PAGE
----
The meaning of Mr. Reagan
As 'symbol-in-chief,' he ineradicably changed the presidency.
On Jan. 20, 1989, President Ronald Wilson Reagan pretended to move out of the Oval Office. He'd actually packed up his things the day before, clearing the way for his successor, George Bush. But no one had photographed the historic moment, so on Inauguration Day he did it again - for the cameras.
He tapped his now-empty desk, on cue. He went to the door and gave the room a sentimental look.
"You know what I was thinking while all that went on?" said Colin Powell, then chairman of the Joint Chiefs, who was there. "This was the conclusion of a big dramatic production ... and there, all alone against the backdrop of the Oval Office, was Ronald Reagan shooting his last take."
Alas, for the person that was true. Mr. Reagan faded quickly after leaving office. Disease robbed him of the chance to be anything to the nation but a symbol of his better days.
But the production - the production lives. Ronald Reagan ineradicably changed the presidency, and presidential politics. He was the nation's symbol-in-chief, not its chief legislator. He made many American voters feel their nation was both virtuous and governable, at a time when that was in doubt.
Will any president ever again give a State of the Union without that most Reaganesque of moments, the introduction of heroes from the balcony?
The secret of Reagan's political success was that he was "uncompromisingly unoriginal," in the words of one observer. In the era of "Doonesbury," the one comic strip he read every day was the old-style soap opera "Mary Worth."
He believed in the old verities. Communism was not just mistaken. It was evil. Taxes were not just a burden. They were evil, too.
Opponents saw an aging actor who thought that oil slicks made air healthy, and wrote him off. They underestimated the power of sincere belief delivered simply, with a smile.
"I just didn't feel that people would vote for him," sighed Edmund G. (Pat) Brown, the Democratic ex-governor of California, years after his 1966 loss to Reagan.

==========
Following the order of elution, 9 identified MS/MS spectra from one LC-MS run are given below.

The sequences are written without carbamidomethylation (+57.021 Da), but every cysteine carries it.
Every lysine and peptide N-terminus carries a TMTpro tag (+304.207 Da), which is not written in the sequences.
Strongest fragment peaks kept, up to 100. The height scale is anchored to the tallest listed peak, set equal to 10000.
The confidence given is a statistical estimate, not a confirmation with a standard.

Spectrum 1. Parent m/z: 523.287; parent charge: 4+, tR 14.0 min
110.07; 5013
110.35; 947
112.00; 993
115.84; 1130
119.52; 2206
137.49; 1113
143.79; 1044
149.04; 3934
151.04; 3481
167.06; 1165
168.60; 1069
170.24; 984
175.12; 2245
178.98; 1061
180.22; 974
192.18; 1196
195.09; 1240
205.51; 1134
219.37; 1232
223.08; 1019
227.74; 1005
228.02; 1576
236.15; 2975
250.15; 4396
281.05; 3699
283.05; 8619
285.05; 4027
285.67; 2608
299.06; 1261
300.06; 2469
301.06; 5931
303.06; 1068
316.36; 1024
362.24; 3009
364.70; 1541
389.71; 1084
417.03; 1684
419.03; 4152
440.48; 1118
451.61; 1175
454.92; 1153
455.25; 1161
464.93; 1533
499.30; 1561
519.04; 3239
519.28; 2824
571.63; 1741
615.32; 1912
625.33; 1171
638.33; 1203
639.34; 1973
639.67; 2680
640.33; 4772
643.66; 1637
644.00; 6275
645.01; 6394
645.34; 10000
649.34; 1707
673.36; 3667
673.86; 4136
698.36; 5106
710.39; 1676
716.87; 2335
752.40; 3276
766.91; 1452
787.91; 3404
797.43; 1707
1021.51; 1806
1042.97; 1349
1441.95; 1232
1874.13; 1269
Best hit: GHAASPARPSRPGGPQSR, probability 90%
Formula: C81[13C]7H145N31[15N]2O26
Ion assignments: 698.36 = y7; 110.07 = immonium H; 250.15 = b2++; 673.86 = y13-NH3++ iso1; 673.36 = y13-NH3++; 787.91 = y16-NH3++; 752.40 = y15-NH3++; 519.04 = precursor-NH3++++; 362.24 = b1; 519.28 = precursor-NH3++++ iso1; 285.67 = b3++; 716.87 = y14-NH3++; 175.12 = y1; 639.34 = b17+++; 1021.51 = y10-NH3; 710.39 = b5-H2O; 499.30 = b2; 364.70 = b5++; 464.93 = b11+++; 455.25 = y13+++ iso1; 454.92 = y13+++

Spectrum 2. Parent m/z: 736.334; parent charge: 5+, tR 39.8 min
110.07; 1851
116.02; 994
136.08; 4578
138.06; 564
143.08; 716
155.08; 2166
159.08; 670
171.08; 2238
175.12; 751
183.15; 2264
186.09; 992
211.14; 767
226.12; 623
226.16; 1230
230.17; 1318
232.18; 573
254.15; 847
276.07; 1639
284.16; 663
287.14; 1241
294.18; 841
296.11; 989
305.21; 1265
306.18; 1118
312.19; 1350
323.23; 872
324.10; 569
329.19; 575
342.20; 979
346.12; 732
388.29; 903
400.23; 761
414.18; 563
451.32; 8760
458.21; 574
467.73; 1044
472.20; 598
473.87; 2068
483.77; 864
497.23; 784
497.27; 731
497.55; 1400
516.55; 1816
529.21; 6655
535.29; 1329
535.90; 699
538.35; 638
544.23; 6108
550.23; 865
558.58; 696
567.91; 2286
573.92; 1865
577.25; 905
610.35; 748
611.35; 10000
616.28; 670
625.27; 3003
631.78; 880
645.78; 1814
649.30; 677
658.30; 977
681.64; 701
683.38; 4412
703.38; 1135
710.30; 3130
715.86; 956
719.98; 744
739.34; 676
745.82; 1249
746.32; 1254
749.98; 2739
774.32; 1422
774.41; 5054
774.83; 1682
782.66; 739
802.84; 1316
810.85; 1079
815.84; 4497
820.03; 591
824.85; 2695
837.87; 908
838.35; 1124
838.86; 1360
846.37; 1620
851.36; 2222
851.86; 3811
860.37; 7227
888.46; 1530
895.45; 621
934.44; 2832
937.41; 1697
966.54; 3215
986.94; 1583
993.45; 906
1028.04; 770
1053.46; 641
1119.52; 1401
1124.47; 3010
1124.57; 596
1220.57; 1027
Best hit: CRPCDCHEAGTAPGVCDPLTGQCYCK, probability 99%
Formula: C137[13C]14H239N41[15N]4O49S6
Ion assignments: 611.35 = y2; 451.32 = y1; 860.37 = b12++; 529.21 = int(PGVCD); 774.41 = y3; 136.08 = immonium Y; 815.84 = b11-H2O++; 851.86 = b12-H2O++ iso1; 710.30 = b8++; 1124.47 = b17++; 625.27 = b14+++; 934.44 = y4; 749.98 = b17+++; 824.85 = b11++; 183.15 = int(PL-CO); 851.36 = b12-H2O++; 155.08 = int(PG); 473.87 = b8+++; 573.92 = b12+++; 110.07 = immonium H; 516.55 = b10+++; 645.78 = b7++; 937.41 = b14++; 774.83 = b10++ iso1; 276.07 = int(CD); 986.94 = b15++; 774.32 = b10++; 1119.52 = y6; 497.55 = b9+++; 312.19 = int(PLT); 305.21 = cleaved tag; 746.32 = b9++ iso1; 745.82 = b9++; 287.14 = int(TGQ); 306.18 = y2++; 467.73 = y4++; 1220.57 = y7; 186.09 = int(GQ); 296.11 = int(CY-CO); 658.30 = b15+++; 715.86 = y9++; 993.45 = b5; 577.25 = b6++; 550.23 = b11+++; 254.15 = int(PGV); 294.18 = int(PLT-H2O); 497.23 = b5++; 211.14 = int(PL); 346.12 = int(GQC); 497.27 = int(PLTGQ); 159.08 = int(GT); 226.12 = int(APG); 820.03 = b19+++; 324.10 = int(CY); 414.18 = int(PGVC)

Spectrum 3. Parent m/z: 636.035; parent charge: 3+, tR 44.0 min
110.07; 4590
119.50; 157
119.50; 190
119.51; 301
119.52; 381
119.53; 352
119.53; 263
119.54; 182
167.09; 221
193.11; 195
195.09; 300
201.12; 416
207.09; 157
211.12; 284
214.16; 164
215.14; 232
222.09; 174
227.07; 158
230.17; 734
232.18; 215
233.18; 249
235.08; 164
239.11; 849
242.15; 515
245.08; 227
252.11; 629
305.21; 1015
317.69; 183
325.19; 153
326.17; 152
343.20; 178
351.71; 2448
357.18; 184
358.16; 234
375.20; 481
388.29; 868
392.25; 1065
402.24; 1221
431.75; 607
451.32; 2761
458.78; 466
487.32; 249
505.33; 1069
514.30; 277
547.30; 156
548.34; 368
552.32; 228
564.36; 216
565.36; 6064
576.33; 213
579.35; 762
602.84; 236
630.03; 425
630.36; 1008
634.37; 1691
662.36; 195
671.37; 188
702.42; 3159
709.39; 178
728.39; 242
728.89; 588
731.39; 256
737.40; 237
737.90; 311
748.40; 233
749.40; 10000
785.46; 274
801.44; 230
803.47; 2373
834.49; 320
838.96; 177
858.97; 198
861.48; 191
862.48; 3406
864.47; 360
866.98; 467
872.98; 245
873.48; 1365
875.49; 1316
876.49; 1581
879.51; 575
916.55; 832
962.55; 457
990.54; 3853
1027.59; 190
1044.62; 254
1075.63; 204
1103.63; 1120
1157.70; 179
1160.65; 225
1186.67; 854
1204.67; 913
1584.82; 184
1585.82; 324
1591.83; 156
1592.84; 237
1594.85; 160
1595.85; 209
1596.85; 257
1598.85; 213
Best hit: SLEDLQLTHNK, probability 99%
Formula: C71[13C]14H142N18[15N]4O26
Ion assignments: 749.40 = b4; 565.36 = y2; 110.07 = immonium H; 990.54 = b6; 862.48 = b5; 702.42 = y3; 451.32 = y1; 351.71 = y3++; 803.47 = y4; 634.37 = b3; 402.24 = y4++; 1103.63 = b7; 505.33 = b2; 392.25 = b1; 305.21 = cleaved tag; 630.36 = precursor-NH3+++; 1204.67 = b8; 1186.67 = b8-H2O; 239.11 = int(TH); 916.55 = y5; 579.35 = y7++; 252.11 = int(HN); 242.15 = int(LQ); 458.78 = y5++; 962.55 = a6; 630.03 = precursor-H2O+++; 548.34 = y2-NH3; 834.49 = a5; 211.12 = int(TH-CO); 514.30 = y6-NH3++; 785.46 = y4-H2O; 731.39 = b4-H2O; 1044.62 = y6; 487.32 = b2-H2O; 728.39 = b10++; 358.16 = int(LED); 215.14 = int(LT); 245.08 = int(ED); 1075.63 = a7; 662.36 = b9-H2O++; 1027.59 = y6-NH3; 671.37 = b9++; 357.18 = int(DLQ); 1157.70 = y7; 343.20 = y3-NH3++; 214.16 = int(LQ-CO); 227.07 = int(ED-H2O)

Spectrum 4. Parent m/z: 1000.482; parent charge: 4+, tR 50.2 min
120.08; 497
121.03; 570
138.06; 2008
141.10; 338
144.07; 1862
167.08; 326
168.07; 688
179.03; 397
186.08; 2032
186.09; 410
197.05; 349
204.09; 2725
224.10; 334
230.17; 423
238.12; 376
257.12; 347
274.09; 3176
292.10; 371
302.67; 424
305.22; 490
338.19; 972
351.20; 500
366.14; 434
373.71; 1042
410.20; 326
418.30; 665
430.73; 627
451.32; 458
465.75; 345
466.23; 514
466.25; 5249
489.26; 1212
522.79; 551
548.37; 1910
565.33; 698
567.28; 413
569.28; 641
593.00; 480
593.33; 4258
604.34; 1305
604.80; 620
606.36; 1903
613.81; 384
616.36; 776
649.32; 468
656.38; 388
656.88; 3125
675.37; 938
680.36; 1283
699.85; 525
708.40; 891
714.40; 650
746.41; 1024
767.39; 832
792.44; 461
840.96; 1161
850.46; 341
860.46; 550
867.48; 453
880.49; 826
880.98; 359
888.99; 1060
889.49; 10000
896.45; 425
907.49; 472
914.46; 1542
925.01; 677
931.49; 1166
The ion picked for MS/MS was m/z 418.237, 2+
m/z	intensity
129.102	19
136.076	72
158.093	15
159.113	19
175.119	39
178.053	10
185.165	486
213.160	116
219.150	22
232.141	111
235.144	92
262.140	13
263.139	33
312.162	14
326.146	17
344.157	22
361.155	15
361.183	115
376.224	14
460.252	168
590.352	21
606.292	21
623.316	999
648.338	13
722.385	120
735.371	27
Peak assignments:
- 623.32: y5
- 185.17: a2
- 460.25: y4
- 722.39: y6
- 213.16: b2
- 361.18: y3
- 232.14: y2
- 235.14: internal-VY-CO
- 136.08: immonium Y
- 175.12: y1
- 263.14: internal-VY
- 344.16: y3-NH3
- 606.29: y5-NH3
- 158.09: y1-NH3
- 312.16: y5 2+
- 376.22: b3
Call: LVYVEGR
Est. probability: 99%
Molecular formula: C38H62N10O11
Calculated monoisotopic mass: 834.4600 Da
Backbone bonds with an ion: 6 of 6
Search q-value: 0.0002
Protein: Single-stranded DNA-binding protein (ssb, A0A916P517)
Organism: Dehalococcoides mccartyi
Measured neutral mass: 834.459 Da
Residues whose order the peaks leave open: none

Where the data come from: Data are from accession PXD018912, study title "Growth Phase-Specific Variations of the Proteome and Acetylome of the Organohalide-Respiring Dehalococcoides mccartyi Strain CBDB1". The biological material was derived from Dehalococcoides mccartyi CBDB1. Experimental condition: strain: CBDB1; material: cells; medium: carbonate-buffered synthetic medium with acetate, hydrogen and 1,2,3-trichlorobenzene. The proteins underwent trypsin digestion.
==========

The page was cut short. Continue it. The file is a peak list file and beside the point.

The man who would become the 40th president of the United States had extremely ordinary origins.
He was the second son of John and Nellie Reagan, born on Feb. 6, 1911, in Tampico, Ill. When the young "Dutch" was 9, his shoe salesman father moved the family to nearby Dixon, in search of a better life. What the father found instead was a deepening addiction to alcohol.
"We didn't live on the wrong side of the tracks, but we lived so close to them we could hear the whistle real loud," Reagan remembered later.
Dutch struggled to haul his troubled father in the door more than once. Perhaps in reaction, he became an active participant in youth programs at the local Disciples of Christ church. He was attracted to what was then called "practical Christianity," a strain of worship that emphasized the importance of virtuous acts in the wider secular world.
In his Washington years he attended religious services infrequently. But even as president he would not write out mild epithets with full spelling. In his speech notecards, they were always "h - l," and "d - n."
He spent his youthful summers as a lifeguard on the banks of the Rock River. From 1927 to 1932, he rescued 77 swimmers from the river's swift current - though, if truth be told, not all 77 thought they needed rescuing.
At nearby Eureka College, Reagan developed into a dramatist and budding politico: A student strike he helped lead forced the college president from office. A quick study with stage presence, he moved easily into the new world of radio after graduation.
But he wanted more from life than announcing Minnesota Gopher football. On a trip to California he wangled a screen test at Warner Brothers. The camera emphasized his lean good looks and native geniality, and the young man from the Midwest quickly established a Hollywood career playing, basically, himself.
"That's my Dutch. That's the way he is at home," said his mother after seeing her son on screen for the first time.
In later years political opponents used the term "former actor" to try to denigrate Reagan as an intellectual lightweight. In truth, actor Reagan was intensely interested in public policy. His constant chatter about issues bored his first wife, Jane Wyman, and helped lead to their divorce.
As a young man he had been an ardent defender of Franklin Roosevelt and the New Deal. As late as 1950 he campaigned for the liberal Democrat Helen Gahagan Douglas in her losing US Senate race against Richard Nixon.
But the influence of his conservative older brother, Neil, plus Hollywood politics, pushed him toward the right. As president of the Screen Actors Guild he testified before the House Un- American Activities Committee on communist infiltration of the film industry.